All I want for Christmas this year is to be able to reduce dependencies in my code. Please help my Christmas wish come true.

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node and the web community are so often at odds and (I'm assuming for some sort of political reason) create contrasting APIs that are difficult to reason about.

Could you expand on this with a focus on the crypto API? Implementing WebCrypto has been discussed before and I personally don't think WebCrypto is a good fit for Node.js.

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tniessen commented Jul 14, 2018

node and the web community are so often at odds and (I'm assuming for some sort of political reason) create contrasting APIs that are difficult to reason about.

Could you expand on this with a focus on the crypto API? Implementing WebCrypto has been discussed before and I personally don't think WebCrypto is a good fit for Node.js.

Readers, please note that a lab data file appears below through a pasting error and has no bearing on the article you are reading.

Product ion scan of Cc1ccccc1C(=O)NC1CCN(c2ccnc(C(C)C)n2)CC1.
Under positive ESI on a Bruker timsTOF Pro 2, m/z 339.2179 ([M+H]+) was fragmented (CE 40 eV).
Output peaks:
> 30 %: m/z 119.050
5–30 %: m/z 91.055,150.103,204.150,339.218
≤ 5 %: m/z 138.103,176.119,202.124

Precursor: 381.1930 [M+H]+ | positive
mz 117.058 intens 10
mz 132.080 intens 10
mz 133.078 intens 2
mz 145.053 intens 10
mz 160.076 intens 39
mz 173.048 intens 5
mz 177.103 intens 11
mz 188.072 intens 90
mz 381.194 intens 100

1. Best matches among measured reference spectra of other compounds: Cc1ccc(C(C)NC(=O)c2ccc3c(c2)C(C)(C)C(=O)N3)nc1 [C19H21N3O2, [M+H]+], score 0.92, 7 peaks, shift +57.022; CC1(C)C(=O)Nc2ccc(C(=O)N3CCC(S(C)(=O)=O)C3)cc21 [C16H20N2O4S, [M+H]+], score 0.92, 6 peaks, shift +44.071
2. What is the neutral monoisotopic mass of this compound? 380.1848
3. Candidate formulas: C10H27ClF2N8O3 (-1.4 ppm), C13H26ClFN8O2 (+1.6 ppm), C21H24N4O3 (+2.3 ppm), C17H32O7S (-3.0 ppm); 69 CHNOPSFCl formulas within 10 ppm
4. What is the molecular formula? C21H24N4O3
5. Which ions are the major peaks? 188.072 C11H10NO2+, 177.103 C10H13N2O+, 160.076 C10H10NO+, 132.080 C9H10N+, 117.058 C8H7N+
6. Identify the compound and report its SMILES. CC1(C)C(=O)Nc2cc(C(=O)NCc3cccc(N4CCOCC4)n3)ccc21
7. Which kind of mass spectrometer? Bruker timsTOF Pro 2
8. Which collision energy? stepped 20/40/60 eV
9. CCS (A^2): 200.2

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Preamble

If you've solved the user experience, you've solved everything. If you haven't solved the user experience, you've solved nothing.
Any technical advance, no matter how great, is a waste of effort if it doesn't solve the user's problem. However, every user's problem will eventually require technical advance.

I think that WebCrypto API is a remarkable example of how bureaucratic process results in unintelligible and barely implementable APIs that create almost as many problems as they solve.